Being the king of rock and roll was apparently not enough for Elvis Presley.
He wanted a badge from the Federal Bureau of Narcotics and Dangerous Drugs.
He even wrote a letter to Richard Nixon in which he tried to convince the President to make him a honorary federal agent.
On December 21, 1970, Elvis showed up at the entrance gate of the White House and delivered a personal handwritten request to meet President Richard Nixon.
Only two days earlier, he had got into a fight with his wife Priscilla, and his father, Vernon about his lavish spending habits.
He spent over $100,000 on Christmas presents. The fight provoked him to leave Memphis, taking the next available flight which happened to be bound for Washington, D.C.
He arrived in Washington but changed his mind and went to L.A. The next day he changed his mind again and took a flight back to Washington.
On the same flight was the Senator of California, George Murphy. Elvis told Murphy that he must do something about the growing anti-American drug culture, so being entitled to a BNND badge would help him make a difference.
The Senator suggested Elvis to write to Nixon and offer his help. Elvis certainly liked the idea as he handwrote a letter to Nixon, introducing himself and wondering if the two of them could meet.
He delivered the letter to the White House on December 21, 1970.
In the letter, he offered his services in order to help the country.
Moreover, he added that although his only motive was providing help for the country, he wanted a little something in return.
“Sir, I can and will be of any service in order to help the country. I have no other concerns or motives rather than helping the country. So I wish not to be given a title or an appointed position. I can and will do more good if I were made a Federal Agent at Large. I will help by doing it my way, communicating with people of all ages.”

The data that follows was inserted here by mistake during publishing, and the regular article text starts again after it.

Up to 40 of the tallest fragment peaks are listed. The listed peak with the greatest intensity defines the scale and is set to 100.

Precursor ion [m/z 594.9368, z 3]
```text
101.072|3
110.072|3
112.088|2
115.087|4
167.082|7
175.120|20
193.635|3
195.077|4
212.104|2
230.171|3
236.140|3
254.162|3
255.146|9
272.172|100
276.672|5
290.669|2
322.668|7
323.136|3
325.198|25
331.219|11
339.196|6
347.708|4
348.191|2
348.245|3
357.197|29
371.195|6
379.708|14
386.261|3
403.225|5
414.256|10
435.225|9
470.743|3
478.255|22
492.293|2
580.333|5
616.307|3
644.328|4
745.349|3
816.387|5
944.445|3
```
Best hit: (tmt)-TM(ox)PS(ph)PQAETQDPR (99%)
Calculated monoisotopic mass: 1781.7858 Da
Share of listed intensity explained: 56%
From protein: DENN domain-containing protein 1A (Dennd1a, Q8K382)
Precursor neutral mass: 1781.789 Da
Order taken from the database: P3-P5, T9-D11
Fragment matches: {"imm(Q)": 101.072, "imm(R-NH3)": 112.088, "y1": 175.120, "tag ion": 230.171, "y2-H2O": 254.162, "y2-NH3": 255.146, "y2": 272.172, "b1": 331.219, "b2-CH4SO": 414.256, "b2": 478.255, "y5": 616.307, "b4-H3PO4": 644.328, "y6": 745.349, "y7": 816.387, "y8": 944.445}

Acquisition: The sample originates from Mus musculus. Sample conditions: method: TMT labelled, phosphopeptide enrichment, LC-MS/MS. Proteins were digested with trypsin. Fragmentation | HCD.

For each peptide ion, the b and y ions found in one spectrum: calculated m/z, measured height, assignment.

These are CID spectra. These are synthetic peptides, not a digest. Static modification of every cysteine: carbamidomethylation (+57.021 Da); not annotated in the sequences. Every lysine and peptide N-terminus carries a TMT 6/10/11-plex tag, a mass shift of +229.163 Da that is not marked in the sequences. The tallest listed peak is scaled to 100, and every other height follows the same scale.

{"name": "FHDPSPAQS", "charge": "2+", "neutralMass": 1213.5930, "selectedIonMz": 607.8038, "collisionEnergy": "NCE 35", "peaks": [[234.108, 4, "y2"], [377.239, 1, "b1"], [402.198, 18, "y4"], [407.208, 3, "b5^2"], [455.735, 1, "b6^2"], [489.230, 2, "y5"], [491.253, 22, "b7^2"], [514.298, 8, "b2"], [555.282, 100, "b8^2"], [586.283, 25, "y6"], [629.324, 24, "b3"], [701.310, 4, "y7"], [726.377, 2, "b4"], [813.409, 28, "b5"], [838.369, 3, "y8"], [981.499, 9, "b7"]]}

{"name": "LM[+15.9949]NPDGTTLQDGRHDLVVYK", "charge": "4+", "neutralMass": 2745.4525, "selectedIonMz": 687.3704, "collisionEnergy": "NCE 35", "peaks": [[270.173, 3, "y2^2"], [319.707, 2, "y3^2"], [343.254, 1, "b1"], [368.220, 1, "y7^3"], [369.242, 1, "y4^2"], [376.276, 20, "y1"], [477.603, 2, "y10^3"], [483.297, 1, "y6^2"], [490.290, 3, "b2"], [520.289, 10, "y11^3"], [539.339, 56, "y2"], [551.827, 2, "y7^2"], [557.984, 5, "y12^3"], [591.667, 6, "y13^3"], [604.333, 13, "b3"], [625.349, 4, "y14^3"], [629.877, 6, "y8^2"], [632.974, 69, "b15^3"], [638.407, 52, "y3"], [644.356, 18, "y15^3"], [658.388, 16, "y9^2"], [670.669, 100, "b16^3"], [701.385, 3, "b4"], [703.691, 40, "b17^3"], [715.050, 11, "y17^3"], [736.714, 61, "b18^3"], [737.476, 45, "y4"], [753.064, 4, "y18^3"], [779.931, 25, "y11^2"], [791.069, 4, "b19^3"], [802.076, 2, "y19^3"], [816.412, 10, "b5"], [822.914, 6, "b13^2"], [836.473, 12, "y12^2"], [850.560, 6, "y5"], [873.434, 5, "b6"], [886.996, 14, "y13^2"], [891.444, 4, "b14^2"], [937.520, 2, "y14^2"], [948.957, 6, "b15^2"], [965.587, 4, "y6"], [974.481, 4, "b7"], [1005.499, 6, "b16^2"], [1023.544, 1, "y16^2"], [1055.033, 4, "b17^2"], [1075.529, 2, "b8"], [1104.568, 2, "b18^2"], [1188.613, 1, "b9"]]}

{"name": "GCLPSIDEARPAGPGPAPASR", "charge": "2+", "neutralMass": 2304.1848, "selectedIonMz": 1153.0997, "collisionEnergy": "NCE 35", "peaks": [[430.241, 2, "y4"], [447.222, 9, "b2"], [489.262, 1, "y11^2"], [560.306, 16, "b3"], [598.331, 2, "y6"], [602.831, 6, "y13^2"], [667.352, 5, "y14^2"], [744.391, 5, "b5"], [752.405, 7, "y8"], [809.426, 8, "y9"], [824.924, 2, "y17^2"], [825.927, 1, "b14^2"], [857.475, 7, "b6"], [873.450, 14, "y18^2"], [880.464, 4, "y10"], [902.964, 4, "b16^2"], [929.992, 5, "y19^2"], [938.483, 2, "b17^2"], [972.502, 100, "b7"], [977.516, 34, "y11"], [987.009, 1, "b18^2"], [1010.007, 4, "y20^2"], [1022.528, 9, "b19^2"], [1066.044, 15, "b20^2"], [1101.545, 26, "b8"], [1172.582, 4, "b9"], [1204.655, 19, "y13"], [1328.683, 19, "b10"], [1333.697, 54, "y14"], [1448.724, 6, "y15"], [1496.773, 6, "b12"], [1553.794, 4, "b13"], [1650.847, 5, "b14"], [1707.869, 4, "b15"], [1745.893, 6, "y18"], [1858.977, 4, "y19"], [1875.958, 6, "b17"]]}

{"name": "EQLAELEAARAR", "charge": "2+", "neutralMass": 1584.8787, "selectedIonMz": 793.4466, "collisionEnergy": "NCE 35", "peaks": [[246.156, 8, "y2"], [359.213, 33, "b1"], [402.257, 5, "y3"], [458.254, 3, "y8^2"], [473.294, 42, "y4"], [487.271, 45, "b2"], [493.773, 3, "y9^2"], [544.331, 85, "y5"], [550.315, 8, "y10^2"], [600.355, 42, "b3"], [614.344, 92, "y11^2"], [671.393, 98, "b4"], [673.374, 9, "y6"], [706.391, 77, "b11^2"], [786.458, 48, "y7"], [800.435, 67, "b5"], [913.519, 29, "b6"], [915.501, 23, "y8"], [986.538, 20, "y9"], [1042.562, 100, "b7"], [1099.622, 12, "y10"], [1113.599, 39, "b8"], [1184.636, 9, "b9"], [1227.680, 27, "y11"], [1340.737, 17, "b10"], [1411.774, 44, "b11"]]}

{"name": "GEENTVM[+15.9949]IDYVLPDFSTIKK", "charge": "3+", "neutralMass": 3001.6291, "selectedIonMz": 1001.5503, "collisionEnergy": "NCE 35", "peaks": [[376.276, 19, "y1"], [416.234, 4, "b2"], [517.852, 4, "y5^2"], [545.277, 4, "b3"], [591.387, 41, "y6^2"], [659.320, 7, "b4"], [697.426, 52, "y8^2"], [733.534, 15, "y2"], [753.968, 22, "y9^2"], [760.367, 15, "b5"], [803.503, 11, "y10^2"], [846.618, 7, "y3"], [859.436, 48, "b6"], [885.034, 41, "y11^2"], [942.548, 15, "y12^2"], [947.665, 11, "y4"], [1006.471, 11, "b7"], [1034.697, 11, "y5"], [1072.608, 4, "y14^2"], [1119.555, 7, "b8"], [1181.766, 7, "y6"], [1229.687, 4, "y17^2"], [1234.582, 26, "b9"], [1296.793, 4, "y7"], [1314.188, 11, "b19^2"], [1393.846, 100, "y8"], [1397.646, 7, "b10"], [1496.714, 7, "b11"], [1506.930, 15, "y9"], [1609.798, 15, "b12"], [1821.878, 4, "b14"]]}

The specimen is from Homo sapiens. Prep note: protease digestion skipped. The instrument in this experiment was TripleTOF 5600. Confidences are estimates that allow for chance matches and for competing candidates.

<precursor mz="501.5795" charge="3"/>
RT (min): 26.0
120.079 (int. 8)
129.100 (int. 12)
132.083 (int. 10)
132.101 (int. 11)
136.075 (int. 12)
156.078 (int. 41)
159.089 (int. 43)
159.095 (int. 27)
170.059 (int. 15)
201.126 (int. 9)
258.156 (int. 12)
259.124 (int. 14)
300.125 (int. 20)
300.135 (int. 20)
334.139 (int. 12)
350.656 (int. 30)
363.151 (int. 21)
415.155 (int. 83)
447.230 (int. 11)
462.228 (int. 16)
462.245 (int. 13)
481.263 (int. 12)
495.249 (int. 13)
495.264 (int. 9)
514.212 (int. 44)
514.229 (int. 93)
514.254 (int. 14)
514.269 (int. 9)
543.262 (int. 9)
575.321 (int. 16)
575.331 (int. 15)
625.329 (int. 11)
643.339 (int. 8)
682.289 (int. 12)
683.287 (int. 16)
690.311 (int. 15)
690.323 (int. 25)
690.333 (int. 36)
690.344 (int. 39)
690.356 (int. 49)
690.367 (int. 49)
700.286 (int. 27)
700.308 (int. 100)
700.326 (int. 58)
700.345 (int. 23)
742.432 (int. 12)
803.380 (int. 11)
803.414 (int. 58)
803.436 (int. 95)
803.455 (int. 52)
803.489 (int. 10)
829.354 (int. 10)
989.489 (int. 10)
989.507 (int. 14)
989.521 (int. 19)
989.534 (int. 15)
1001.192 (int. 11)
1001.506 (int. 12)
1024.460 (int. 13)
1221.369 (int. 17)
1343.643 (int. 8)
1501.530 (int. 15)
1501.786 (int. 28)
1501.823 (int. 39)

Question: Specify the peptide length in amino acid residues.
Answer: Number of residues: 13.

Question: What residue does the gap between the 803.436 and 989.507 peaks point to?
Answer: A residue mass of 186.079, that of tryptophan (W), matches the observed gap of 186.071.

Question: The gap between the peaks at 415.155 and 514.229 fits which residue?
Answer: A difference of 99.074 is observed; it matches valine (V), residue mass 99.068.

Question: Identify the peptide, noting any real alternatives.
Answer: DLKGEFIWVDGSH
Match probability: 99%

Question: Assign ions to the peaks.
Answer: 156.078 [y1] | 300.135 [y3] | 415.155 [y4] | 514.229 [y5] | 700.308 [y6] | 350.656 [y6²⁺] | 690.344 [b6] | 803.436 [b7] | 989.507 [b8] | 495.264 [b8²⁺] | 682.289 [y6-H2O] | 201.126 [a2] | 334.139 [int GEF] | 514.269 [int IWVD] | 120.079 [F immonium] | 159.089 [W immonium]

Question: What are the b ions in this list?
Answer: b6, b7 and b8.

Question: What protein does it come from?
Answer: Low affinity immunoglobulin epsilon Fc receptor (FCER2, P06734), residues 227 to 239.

The meeting was arranged and Elvis showed up with a present for the President. It was World War II – era commemorative Colt .45.
Elvis showed the President his collection of police badges from various departments. According to the archives of that day:
“Presley indicated that he thought the Beatles had been a real force for anti-American spirit. He said that the Beatles came to this country, made their money, and then returned to England where they promoted an anti-American theme. The President nodded in agreement and expressed some surprise. Then, the President pointed out that those who use drugs are the same people in the vanguard of anti-American protests. Violence, drug usage, dissent, protests- practically, all that seemed to merge in the same group of young people.”
Just as he wrote in the letter, Elvis then asked Nixon if he could get a narcotics bureau badge.
Nixon consulted his advisers and soon Elvis was told that he would become an Honorary Agent At Large. He hugged President Nixon and again assured him that he was on his side.
The meeting was kept secret until January 27, 1972, when The Washington Post broke the story.
The photo of Richard Nixon and Elvis Presley posing in the Oval Office is requested from the National Archives more than any other image.